Pursuant to its authority to regulate "unfair and deceptive" practices in the airline industry, the Department of Transportation issued a final rule entitled "Enhancing Airline Passenger Protections." Spirit Airlines and others challenged three of the rule's provisions. The D.C. Circuit Court of Appeals denied the petitions for review, holding (1) the requirement that the most prominent figure displayed on print advertisements and websites be the total price, inclusive of taxes, was not arbitrary and capricious or a violation of the First Amendment; (2) the requirement that airlines allow consumers who purchase their tickets more than a week in advance the option of canceling their reservations without penalty for twenty-four hours following purchase was not arbitrary and capricious; and (3) the prohibition against increasing the price of air transportation and baggage fees after consumers purchase their tickets was not procedurally unlawful or otherwise arbitrary and capricious. View "Spirit Airlines, Inc. v. U.S. Dep't of Transp. " on Justia Law
Posted in: Antitrust & Trade Regulation, Consumer Law, Government & Administrative Law, U.S. D.C. Circuit Court of Appeals
The Association petitioned for review of the Commission's interpretation of statutory language contained in a provision of the amended Fair Credit Reporting Act, 15 U.S.C. 1681m(h). The Commission announced this interpretation in a Federal Register notice accompanying its promulgation of an amended rule regulating "risk-based pricing" of consumer credit. Because a challenge to such an interpretation must begin in the district court, the court dismissed the Association's petition for lack of jurisdiction. View "National Automobile Dealers Assoc. v. FTC" on Justia Law
Relator, on behalf of the United States, appealed the district court's dismissal of his qui tam complaint for lack of subject matter jurisdiction under Federal Rule of Civil Procedure 12(b)(1). The district court held that an earlier-filed complaint barred its consideration of relator's complaint under the first-to-file rule of the federal False Claims Act (FCA), 31 U.S.C. 3730(b)(5). At issue was whether Section 3730(b)(5) required the first-filed complaint to meet the heightened pleading standards of Federal Rule of Civil Procedure 9(b) for alleging fraud in order to bar a later-filed complaint. The court held that the earlier-filed complaint alleged the same material elements of a fraudulent scheme as relator's complaint, and that the earlier-filed complaint need not meet the heightened pleading standards of Rule 9(b) to allege facts sufficient to prompt a government investigation, and thus, to bar later-filed complaints under Section 3730(b)(5). The court also held that relator waived his argument that the case should not have been dismissed with prejudice.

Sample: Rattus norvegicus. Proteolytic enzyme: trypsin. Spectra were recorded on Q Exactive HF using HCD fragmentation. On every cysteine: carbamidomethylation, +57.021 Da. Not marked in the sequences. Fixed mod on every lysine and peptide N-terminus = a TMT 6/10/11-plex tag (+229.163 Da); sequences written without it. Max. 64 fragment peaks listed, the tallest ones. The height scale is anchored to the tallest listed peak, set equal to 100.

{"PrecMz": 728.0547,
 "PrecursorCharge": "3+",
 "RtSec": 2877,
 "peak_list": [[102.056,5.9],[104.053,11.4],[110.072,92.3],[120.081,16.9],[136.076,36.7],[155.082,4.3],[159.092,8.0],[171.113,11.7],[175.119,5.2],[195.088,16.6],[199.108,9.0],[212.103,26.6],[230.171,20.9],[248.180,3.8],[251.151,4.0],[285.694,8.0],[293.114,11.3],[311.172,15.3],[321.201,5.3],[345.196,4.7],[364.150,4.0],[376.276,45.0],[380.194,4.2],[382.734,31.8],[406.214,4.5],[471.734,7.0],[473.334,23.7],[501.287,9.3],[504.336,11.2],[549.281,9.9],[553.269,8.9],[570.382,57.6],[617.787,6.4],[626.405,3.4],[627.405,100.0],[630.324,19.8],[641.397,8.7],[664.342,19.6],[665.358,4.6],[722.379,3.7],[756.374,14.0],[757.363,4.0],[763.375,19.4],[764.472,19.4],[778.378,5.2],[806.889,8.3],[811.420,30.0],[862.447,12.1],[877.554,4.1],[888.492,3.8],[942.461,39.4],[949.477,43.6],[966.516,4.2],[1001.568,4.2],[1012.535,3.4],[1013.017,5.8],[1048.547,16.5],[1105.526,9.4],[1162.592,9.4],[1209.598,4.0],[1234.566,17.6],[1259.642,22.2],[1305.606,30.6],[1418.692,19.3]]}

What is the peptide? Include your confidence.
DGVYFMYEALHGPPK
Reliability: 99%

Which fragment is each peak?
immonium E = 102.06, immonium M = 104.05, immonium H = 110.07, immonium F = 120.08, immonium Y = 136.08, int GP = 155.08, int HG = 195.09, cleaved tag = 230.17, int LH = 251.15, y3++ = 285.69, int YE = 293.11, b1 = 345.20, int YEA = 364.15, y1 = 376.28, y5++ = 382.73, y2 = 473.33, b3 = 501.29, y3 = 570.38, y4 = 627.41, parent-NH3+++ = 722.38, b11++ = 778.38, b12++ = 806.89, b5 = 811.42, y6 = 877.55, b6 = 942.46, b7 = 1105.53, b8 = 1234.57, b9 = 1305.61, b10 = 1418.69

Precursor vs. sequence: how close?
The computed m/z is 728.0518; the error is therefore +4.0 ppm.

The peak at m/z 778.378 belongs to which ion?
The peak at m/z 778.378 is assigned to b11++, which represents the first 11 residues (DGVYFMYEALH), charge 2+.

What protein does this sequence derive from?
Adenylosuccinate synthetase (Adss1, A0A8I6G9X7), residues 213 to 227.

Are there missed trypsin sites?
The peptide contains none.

Appellees filed a suit challenging the Federal Trade Commission's ("Commission") Extended Enforcement Policy claiming that the Commission had intruded upon an area of traditional regulation when it authorized the Fair Trade Reporting Act ("FACT"), 15 U.S.C. 1681, and that the policy was unlawful absent a clear statement from Congress authorizing federal regulation over the practice of law. Shortly after oral arguments, Congress passed the Red Flag Program Clarification Act of 2010 which expressly amended the FACT Act by changing the definition of "creditor." Therefore, the court vacated the district court's opinion holding that legislation had clearly altered the posture of the case such that there was no longer a live "case or controversy" before the court.
Plaintiff filed an action against defendants claiming that they violated the D.C. Consumer Protection Procedures Act ("CPPA"), DC Code 28-3904, by inducing her to sell her house to one of the defendants and then failing to pay her the full amount promised. At issue was whether the district court erred in granting summary judgment under Federal Rule of Civil Procedure 56 and sanctions under Federal Rule of Civil Procedure 11. The court affirmed summary judgment where the district court correctly concluded on the record before it that one of the defendants was not a merchant subject to the CPPA. The court vacated the sanction award against one defendant where the defendant's conduct did not involve representations to the court that was sanctionable under Rule 11.